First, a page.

as opposed to conservation of wave energy flux as underlying NMLong, so
that the interaction between the current and waves can be represented.
Alongshore uniformity in hydrodynamic and beach characteristics is still a
requirement, but an arbitrary angle between the current and wave directions
is permitted, so that the wave-current interaction from a cross-shore current
might be simulated. This capability allows NMLNG-CW to calculate wave
transformation, for example, in a narrow inlet for waves arriving with crests
normally incident to the inlet entrance. The dispersion relationship was
modified to include a current, which in turn modifies wave refraction
computed through Snell's law. Wave energy dissipation associated with
depth-limited breaking is described in accordance with the model of Dally,
Dean, and Dalrymple (1985), who postulated that the energy dissipation is
proportional to the wave energy flux over a stable flux given by the water
depth. For waves breaking on a current, a similar formulation is employed,
where the stable flux is obtained based on the limiting wave derived from a
Miche-type criterion. Thus, both depth- and steepness-limited breaking are
included in NMLong-CW, as well as wave decay through energy dissipation.
Wave blocking by an opposing current is also represented in NMLong-CW.
As in NMLong, the longshore current and mean water level are
calculated by the longshore and cross-shore momentum equations,
respectively. The wave properties expressed in a relative frame of reference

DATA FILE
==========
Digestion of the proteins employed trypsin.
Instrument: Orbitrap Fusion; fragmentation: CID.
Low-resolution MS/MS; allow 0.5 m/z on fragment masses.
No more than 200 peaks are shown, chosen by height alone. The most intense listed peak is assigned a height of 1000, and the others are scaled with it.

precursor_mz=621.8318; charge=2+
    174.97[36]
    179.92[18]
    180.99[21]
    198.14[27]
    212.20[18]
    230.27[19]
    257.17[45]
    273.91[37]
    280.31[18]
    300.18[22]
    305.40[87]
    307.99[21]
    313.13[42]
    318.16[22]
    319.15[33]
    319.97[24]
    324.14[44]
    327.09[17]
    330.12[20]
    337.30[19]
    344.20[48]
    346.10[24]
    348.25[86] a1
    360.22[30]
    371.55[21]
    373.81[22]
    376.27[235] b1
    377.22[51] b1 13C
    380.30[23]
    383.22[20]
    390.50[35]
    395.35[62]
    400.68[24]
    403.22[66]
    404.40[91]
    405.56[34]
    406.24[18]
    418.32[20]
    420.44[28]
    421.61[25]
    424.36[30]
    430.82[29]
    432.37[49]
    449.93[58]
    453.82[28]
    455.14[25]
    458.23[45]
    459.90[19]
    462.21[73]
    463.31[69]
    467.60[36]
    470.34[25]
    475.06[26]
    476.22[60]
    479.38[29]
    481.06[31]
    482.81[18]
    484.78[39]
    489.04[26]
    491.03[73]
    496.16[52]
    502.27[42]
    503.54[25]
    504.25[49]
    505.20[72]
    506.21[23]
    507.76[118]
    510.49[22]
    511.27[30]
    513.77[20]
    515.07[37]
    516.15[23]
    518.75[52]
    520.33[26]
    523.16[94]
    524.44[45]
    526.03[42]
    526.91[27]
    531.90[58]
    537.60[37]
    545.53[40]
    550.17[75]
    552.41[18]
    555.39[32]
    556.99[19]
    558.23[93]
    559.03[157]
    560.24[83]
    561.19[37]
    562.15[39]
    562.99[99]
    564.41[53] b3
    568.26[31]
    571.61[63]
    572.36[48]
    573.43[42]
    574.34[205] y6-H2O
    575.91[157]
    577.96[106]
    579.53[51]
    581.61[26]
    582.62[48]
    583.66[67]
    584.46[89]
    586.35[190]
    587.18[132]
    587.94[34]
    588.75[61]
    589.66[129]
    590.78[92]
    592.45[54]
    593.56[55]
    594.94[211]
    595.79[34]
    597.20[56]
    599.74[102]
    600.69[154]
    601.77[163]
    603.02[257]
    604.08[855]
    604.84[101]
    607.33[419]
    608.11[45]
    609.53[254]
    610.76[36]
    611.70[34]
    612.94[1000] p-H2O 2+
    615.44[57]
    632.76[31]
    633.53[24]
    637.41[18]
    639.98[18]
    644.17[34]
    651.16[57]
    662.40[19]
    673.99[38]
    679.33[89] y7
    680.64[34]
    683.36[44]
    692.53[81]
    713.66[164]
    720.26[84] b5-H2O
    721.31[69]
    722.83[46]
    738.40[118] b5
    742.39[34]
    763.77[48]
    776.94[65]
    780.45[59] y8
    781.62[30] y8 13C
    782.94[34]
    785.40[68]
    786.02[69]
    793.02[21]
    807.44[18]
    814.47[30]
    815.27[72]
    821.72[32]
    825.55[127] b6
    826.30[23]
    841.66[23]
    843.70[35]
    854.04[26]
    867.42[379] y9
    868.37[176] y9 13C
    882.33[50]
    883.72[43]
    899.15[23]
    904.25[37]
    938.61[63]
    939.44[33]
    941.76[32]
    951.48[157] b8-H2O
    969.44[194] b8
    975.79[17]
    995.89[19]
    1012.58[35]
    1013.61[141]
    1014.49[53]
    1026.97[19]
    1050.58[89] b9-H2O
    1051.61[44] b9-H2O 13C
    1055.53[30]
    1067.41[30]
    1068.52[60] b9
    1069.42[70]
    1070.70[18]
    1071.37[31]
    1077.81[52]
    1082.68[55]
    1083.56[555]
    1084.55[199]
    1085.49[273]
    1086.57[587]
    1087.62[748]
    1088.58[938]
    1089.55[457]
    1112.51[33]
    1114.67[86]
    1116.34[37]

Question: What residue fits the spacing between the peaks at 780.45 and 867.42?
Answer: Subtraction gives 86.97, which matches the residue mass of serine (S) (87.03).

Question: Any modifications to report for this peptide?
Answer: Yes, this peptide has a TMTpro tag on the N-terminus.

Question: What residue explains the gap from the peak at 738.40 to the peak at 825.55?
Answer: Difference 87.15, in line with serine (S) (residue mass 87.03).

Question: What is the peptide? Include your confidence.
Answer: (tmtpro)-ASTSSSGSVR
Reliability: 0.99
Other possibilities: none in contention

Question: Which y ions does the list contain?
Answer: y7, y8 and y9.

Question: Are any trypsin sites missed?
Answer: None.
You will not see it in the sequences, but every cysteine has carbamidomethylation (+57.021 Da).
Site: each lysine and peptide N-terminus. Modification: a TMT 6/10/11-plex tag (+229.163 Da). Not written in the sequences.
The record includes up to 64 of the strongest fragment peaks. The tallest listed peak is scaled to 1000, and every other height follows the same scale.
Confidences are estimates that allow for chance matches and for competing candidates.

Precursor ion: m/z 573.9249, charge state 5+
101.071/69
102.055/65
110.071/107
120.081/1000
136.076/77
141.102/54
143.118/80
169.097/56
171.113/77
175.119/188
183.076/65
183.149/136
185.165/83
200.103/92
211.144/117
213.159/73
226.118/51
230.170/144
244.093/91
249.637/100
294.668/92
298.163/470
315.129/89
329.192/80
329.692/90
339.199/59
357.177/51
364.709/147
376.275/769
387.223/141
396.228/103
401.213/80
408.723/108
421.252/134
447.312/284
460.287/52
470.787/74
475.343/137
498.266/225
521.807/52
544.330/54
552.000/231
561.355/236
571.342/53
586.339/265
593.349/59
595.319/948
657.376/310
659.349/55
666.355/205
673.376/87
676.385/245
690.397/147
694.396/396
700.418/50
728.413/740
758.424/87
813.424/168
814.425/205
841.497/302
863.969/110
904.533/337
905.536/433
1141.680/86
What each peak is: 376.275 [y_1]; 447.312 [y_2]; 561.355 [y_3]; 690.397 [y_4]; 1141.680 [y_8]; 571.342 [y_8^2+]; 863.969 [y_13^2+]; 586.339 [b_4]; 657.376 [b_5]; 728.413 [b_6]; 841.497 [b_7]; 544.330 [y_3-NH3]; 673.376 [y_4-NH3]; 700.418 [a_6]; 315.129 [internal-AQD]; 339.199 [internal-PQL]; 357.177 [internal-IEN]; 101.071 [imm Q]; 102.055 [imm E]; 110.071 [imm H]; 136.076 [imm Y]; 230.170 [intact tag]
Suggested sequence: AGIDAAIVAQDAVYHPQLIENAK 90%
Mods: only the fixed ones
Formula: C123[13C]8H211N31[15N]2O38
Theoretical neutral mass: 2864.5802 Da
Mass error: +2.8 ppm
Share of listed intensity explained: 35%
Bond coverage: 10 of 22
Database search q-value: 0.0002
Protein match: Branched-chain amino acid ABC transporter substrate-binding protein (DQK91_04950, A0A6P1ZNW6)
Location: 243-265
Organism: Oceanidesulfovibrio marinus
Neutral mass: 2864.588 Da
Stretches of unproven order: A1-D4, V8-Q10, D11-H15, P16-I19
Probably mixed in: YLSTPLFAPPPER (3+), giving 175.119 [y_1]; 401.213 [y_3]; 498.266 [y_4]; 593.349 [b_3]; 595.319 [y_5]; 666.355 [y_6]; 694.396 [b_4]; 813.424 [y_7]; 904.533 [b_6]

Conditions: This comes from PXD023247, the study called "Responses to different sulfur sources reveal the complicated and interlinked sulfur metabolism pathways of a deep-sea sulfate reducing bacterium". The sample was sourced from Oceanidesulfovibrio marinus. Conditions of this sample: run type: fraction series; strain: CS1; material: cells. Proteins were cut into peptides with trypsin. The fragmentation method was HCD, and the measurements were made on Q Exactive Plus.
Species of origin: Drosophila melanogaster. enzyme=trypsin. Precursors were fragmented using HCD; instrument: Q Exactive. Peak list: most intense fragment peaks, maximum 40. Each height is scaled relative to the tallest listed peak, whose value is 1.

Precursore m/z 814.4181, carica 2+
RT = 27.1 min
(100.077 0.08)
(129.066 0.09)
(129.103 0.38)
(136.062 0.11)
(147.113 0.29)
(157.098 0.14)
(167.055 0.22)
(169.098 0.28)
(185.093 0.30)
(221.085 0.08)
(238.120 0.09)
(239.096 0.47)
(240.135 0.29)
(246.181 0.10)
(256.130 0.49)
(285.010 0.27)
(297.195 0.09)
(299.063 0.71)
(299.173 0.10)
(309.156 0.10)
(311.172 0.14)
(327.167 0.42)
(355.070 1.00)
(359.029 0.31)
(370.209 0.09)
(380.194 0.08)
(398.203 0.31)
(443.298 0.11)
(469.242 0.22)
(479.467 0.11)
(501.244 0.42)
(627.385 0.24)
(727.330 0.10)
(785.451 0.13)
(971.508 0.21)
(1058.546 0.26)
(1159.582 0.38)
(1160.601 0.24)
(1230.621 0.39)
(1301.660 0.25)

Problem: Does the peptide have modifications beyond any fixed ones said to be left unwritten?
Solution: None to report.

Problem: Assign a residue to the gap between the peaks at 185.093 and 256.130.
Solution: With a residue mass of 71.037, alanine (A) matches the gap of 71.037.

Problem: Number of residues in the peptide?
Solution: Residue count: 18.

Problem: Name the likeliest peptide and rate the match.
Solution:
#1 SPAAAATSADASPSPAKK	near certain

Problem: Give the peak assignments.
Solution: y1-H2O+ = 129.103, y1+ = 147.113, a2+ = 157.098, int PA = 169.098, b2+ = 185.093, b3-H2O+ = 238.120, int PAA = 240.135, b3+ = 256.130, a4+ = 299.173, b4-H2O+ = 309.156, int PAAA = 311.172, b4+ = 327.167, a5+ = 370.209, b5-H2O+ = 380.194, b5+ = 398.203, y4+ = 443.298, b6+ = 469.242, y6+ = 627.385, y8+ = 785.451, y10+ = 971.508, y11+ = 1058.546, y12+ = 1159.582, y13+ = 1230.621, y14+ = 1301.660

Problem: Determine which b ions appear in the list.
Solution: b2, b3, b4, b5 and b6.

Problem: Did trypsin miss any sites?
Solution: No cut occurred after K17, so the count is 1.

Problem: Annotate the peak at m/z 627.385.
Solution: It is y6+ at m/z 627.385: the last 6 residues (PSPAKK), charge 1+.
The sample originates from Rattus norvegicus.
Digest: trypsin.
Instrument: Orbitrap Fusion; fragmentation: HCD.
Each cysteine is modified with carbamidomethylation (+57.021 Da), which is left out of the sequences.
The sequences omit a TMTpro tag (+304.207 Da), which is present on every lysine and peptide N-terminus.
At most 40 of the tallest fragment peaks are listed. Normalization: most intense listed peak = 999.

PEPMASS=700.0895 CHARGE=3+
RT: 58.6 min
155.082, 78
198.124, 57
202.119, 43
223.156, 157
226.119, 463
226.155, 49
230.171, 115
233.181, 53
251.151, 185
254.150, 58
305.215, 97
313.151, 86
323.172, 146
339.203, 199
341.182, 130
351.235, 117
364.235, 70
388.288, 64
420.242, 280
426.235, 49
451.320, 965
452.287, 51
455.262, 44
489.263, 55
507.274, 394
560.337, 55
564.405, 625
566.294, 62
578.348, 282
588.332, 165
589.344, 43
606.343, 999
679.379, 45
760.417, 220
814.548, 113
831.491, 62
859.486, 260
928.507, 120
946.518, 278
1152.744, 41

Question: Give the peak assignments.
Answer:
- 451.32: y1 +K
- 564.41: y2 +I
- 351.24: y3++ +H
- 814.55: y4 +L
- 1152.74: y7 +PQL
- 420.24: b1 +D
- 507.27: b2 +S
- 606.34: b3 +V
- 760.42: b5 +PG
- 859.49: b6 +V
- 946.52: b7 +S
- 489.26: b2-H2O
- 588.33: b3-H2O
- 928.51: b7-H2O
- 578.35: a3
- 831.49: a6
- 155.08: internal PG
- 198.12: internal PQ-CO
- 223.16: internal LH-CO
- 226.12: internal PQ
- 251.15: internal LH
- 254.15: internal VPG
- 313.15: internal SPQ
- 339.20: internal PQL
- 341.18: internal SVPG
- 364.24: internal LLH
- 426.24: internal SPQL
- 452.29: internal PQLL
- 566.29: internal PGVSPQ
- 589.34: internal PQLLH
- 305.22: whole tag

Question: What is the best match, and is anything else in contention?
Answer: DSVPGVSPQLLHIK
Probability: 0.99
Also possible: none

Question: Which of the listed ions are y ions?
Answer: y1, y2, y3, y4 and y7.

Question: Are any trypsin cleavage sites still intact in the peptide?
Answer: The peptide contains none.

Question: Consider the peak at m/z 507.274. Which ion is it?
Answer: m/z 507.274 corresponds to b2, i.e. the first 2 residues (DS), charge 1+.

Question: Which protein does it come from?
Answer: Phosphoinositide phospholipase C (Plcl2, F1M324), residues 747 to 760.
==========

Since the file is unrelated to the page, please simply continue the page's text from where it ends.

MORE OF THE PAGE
(moving with the current) serve as input to compute wave-related quantities
in the momentum equations. In the longshore momentum equation, wind-
generated and external currents are incorporated besides the wave-driven
currents. Thus, NMLong-CW allows for specification of an external current,
for example, large-scale tidal currents or the ebb jet from a tidal entrance.
The user of the model must provide this external current, and it can be based
either on observations or on simulation results from other models, thus being
an input quantity. Integrating such a predefined current into the longshore
and cross-shore momentum equations necessarily requires certain
simplifications, as discussed in the following chapters. Nonlinear friction
and lateral mixing are included in the same manner as for NMLong.
To model the shift in the peak of the longshore current and maximum set-
down observed in laboratory as well as in field data, the roller model
developed by Dally and Brown (1995) was implemented in NMLong-CW.
Thus, a wave energy balance equation for the roller was added in the model
that yields the growth and decay of the roller through the surf zone. The
cross-shore variation in roller mass flux is calculated through this equation,
from which the momentum fluxes in the cross-shore and longshore direction
are obtained. These momentum fluxes are included in the cross-shore and
longshore momentum equations, with the result that the forcing for the
longshore current and mean water level is translated shoreward.
The numerical formulation follows the approach taken in NMLong and
will not be discussed in detail in this report (see Kraus and Larson 1991). A
wave-by-wave description is employed to simulate the random wave field
assuming narrow-bandedness in wave period and direction. Thus, a single
wave period and incident wave angle are sufficient to characterize the wave
field for the time scale of the simulations, and the randomness only enters
through the wave height assumed to be Rayleigh distributed. The driving
forces for the wave-generated current and mean water level change are
expressed in terms of averages based on the calculations carried out for the
ensemble of waves selected. In solving the governing equations, NMLong-
CW employs iterations at several different levels to allow for full interaction
Chapter 1 Introduction